June 23-29, 2013 is National Lightning Safety Week.
Throughout this week the National Weather Service in Jackson will emphasize lightning safety.
Today we will focus on the medical impacts of lightning.
The back of a man who was struck by lightning.
Photo from safetydirector.wordpress.com
An average of 52 lightning fatalities per year were reported nationally between 1983 and 2012. Lightning fatalities are probably under reported by 30 percent. About 10 percent of the people struck by lightning are killed, leaving the other 90 percent with various degrees of disability. The primary cause of death from lightning is cardiac arrest.
Unlike high voltage electrical injuries with which massive internal tissue damage may occur, lightning seldom causes substantial burns. In fact, most lightning burns are caused by objects such as rainwater, sweat, metal coins and necklaces being heated up and causing the burn.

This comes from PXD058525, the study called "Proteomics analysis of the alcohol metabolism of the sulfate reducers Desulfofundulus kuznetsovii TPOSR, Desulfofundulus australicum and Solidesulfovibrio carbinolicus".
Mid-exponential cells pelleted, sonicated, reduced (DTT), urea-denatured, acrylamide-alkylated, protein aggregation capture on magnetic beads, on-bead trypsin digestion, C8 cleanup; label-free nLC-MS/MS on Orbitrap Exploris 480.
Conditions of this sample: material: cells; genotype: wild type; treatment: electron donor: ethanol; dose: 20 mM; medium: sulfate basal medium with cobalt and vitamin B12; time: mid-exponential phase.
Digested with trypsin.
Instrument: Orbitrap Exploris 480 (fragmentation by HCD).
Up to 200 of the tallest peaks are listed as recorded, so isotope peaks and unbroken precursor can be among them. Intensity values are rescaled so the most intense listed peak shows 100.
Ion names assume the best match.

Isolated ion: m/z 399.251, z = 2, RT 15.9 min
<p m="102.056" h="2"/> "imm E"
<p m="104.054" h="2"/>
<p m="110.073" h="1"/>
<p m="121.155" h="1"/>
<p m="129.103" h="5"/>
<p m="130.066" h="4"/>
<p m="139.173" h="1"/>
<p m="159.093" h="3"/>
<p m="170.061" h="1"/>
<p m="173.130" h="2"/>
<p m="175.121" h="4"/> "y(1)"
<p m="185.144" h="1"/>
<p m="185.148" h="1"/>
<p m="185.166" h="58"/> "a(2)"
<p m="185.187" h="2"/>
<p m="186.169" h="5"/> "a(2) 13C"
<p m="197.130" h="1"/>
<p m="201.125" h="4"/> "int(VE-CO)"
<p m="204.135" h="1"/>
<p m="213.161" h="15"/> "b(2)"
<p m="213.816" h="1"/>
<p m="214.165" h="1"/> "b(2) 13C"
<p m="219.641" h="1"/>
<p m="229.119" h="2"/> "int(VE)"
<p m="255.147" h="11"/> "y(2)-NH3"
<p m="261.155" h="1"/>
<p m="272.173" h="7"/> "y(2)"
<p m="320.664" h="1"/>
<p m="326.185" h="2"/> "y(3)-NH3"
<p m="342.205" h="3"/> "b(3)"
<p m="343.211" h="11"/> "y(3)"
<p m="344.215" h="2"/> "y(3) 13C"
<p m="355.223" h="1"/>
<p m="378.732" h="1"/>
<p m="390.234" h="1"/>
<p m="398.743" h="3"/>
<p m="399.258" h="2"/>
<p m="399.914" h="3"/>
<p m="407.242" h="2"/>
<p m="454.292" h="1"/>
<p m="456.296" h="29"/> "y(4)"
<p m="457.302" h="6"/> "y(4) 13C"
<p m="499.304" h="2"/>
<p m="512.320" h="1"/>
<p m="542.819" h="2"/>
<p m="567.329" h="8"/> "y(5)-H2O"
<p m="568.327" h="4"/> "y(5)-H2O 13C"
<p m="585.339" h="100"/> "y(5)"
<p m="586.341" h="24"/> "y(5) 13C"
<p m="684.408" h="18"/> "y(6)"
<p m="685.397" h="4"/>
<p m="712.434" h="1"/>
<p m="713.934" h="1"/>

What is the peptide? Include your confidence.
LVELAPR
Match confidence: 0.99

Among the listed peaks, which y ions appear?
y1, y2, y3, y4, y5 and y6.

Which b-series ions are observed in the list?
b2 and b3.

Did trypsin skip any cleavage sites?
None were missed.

Lightning tends to cause nervous system injury and may affect any or all parts of the nervous system. If the brain is affected, the result is often difficulty with short term memory. Coding new information, accessing old information, slower reaction time, intense headaches, ringing in the ears, depression, seizures and personality changes can occur among many other immediate symptoms and long term symptoms to those who have been struck by lightning. An organization which has been of tremendous help to survivors, their families, their physicians and other professionals is lightning strike and Electric Shock Survivors International.
Most lightning injuries and deaths can be prevented with advance planning. Staying abreast of the developing weather situation, and good common sense are two of the best preventatives from lightening strikes . NOAA weather radio can help keep you informed with the latest thunderstorm information and safety reminders.
Have a lightning safe summer!
Tomorrow we will discuss the myths and truths of lightning safety.
For additional information... please contact the National Weather Service office in Jackson Mississippi or visit the lightning safety awareness week web site at http://www.lightningsafety.noaa.gov/.